The Godfather: Peter Corris on reviewing
I must have written hundreds of book reviews. I cut my teeth at the business when I was an academic, reviewing books in the fields of my own research – race relations in Australia and the Pacific. I was lucky; these were popular areas of research and published writing at the time and I was in the box seat. The work wasn’t paid, of course, but a review article, where you considered a number of related books at length, qualified as a publication for your CV (I did a number of those), and single reviews kept your name front and centre. As an ambitious young academic I reviewed often. I was a quick reader and found writing easy. ‘I can’t open a journal without finding you in it,’ one of my colleagues said, and I was pleased.
When I began reviewing for newspapers and magazines in 1975, I found the experience exhilarating: not only did the words appear quickly to a wider public (academic journals were notoriously slow to publish), but money was paid. These two forces, combined with my dislike of teaching, helped impel me out of academia into journalism.
I’ve written how I scraped along as a freelance reviewer until appointed literary editor of the National Times, where I contributed a great many reviews because, in addition to my rather meagre salary, I was paid for each review.
Subsequently I continued to review regularly for such papers as the Australian, the Sydney Morning Herald, occasionally for the Illawarra Mercury and magazines, and even, as a favour to a friend, Quadrant.
I found reviewing easy and enjoyable for a number of reasons. I share, with other writers I’ve discussed this with, what might be called ‘a lust for print’. We are never so happy as when we see ourselves in print, however measly the fee. I once achieved the double-header – a review in the Australian and the Sydney Morning Herald on the same Saturday – and was inordinately pleased.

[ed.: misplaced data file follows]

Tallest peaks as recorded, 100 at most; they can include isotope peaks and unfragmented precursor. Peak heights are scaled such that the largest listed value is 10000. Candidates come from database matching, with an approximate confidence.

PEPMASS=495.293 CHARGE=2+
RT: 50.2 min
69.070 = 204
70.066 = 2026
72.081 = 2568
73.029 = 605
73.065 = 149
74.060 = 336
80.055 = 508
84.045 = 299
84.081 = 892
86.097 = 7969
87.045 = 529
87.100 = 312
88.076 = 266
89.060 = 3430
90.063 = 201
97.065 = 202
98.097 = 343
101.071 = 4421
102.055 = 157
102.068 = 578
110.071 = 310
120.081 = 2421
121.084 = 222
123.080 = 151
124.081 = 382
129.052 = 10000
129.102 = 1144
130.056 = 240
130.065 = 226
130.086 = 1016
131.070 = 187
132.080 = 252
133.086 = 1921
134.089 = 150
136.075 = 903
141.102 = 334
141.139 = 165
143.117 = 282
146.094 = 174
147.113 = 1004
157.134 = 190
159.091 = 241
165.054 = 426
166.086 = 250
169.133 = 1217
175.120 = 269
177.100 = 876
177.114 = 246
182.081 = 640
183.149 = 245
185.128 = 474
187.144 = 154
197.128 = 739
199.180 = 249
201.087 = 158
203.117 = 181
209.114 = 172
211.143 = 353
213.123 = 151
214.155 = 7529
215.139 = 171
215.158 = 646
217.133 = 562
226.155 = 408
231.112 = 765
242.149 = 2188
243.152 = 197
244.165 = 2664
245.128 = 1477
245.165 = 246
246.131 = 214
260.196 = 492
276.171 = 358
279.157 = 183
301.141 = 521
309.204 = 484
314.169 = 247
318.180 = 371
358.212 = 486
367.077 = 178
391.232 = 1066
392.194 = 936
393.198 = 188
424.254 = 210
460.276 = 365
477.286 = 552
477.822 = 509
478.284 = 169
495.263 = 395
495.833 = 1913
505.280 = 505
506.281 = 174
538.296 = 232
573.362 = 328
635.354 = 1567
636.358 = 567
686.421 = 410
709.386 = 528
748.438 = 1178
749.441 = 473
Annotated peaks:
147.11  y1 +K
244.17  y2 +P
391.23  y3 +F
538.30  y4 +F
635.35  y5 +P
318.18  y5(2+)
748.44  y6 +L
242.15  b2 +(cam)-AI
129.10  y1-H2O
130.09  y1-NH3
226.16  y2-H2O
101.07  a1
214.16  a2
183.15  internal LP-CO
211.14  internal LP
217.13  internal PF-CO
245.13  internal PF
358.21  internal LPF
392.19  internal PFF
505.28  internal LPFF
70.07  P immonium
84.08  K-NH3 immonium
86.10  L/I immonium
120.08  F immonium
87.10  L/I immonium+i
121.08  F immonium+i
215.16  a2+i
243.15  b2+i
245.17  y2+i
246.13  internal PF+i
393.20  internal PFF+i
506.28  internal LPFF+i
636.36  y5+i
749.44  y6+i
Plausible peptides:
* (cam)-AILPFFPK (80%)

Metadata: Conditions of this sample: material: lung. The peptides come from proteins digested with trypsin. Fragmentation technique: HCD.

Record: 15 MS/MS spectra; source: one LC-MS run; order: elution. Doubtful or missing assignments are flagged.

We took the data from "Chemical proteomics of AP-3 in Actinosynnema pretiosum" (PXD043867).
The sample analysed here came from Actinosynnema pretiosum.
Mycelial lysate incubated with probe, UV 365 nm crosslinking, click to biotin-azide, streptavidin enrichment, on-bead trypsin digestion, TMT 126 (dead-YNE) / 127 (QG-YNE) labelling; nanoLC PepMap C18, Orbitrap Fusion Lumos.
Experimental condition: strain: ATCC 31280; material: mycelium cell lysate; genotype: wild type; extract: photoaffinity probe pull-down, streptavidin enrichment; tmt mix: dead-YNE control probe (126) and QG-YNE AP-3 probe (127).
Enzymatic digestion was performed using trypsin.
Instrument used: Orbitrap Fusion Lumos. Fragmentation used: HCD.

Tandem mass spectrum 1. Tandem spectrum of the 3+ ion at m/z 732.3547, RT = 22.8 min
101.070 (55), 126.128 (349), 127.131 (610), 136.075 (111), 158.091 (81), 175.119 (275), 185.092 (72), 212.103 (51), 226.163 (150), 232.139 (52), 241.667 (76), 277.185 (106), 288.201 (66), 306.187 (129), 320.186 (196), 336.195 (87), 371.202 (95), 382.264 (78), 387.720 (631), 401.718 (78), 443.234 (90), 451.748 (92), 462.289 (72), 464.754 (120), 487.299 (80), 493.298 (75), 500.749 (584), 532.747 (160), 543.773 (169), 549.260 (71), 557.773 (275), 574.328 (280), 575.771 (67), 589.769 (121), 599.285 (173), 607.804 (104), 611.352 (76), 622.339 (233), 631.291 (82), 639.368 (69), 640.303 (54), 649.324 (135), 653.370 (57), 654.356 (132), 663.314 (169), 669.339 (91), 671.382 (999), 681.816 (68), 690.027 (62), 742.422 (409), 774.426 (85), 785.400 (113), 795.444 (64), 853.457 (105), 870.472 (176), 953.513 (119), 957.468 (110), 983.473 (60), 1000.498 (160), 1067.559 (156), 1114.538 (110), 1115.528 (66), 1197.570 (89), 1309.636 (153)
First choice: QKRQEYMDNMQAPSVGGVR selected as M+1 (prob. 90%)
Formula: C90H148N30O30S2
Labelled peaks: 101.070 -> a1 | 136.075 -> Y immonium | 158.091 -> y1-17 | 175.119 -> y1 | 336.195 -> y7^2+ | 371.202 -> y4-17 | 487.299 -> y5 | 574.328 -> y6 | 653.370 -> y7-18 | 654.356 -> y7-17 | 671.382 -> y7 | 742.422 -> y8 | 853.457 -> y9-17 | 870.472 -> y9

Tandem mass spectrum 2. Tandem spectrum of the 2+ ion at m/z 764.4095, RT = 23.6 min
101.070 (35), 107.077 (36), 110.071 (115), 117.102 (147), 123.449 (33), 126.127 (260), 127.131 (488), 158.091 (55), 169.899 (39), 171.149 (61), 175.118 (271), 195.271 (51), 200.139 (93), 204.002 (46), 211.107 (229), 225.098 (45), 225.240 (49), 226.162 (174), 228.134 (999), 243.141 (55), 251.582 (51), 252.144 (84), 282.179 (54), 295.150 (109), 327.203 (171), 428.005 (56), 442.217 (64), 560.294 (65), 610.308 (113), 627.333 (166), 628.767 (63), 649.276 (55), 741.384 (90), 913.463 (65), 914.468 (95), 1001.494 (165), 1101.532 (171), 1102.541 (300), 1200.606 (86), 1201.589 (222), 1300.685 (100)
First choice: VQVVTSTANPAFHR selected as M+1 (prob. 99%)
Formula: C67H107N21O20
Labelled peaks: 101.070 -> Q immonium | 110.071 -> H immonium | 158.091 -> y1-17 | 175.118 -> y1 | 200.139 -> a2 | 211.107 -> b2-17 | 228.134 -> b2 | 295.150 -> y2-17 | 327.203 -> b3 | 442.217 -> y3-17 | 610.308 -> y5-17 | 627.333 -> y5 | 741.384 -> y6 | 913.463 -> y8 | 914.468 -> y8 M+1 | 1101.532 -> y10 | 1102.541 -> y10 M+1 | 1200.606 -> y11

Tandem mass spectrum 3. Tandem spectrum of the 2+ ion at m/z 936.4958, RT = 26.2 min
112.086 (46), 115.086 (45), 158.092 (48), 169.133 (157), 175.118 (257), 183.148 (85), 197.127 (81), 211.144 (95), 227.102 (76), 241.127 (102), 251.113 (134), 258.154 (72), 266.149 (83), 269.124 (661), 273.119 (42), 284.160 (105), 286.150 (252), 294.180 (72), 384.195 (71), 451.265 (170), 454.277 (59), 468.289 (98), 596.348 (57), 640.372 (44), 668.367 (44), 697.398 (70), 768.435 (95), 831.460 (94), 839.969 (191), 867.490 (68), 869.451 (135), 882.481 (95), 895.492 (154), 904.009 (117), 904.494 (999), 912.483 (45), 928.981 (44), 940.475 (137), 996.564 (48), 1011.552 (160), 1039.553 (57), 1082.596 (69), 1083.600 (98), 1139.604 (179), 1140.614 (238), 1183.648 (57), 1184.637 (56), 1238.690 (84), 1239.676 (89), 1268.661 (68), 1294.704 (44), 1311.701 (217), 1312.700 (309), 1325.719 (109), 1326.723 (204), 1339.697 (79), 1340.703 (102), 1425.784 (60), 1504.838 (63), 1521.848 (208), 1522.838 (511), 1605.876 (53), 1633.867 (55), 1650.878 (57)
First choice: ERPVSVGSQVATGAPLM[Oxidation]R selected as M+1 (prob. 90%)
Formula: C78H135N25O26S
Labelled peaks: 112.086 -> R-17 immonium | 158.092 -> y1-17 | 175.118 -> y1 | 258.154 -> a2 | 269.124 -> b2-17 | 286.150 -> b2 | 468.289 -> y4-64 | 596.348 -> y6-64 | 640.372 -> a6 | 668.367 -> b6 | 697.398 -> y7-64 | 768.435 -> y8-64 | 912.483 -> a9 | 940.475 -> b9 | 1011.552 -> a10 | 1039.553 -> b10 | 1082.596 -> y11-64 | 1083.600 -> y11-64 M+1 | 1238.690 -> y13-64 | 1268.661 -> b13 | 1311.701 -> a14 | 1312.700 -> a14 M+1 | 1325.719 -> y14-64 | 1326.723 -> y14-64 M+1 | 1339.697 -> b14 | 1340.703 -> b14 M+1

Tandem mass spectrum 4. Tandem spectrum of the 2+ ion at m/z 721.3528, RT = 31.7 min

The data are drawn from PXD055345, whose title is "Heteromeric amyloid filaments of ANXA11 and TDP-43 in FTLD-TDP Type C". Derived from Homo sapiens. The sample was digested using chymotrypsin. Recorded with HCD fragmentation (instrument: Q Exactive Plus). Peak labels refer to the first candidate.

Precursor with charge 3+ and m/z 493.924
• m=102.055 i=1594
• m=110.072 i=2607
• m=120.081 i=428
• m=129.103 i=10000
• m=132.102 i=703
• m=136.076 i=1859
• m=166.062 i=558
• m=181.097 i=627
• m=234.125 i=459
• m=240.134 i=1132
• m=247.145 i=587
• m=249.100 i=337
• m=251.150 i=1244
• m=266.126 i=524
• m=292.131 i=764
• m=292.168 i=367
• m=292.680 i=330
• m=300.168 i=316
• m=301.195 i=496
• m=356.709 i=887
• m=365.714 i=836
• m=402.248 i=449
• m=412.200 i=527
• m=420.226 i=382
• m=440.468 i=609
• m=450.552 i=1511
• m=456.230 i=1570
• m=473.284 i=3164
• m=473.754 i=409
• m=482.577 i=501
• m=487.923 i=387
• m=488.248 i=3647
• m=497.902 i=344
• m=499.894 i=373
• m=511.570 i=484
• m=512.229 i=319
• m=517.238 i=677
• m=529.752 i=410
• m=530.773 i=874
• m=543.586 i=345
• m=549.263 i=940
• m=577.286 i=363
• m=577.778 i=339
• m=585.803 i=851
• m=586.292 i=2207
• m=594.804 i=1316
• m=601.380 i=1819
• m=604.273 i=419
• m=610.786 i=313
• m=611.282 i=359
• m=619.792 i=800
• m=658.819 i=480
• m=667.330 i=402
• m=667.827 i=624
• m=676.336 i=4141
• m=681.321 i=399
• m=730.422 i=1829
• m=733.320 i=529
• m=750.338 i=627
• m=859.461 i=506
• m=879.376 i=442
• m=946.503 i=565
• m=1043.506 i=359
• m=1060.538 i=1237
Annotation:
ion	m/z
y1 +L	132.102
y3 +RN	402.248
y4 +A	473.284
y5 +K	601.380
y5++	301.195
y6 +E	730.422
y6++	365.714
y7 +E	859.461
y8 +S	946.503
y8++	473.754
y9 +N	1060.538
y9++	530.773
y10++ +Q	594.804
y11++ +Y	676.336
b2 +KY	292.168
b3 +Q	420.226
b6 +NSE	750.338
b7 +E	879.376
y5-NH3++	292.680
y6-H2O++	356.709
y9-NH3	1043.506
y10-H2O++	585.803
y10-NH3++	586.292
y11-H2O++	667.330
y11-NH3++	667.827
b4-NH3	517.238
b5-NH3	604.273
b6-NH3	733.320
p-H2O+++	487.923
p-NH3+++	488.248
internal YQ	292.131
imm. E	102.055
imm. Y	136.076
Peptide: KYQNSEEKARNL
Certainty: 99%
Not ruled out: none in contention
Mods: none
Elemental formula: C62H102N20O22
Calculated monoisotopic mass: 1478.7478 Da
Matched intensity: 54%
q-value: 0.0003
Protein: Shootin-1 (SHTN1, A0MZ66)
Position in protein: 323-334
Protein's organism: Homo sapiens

I can honestly claim that I always read the books, though I sometimes skipped the dull parts. I tried to evaluate what the writer was trying to do rather than what I thought he or she should have done. My models were George Orwell for his plain speaking and Clive James for lightness of touch, though I never achieved their heights.
Looking back over my career as a general reviewer I can see a few themes. One is that I never reviewed contemporary Australian crime writers. This is common among Australian reviewers – the field is too small to invite enemies. Let the journalists carry the can. I also kept reviews short. Many reviews, in my opinion, are too long and self-indulgent. I always tried to sketch what the book was like, what its appeal was and what reservations I had to enable readers to make their own evaluations.
I made mistakes: a major one was to suggest that Helen Garner’s Monkey Grip (1977) was just a re-jigged diary. I didn’t realise what a powerful talent I’d underestimated. One response to a review of mine stands out in my memory. In a review of Mark ‘Chopper’ Read’s first book, Chopper From the Inside (1991), I said that it was ‘partly bogus’. Read cheekily had the quote printed on the back cover of Chopper 2: Hits and Memories (1992) – up yours, Corris.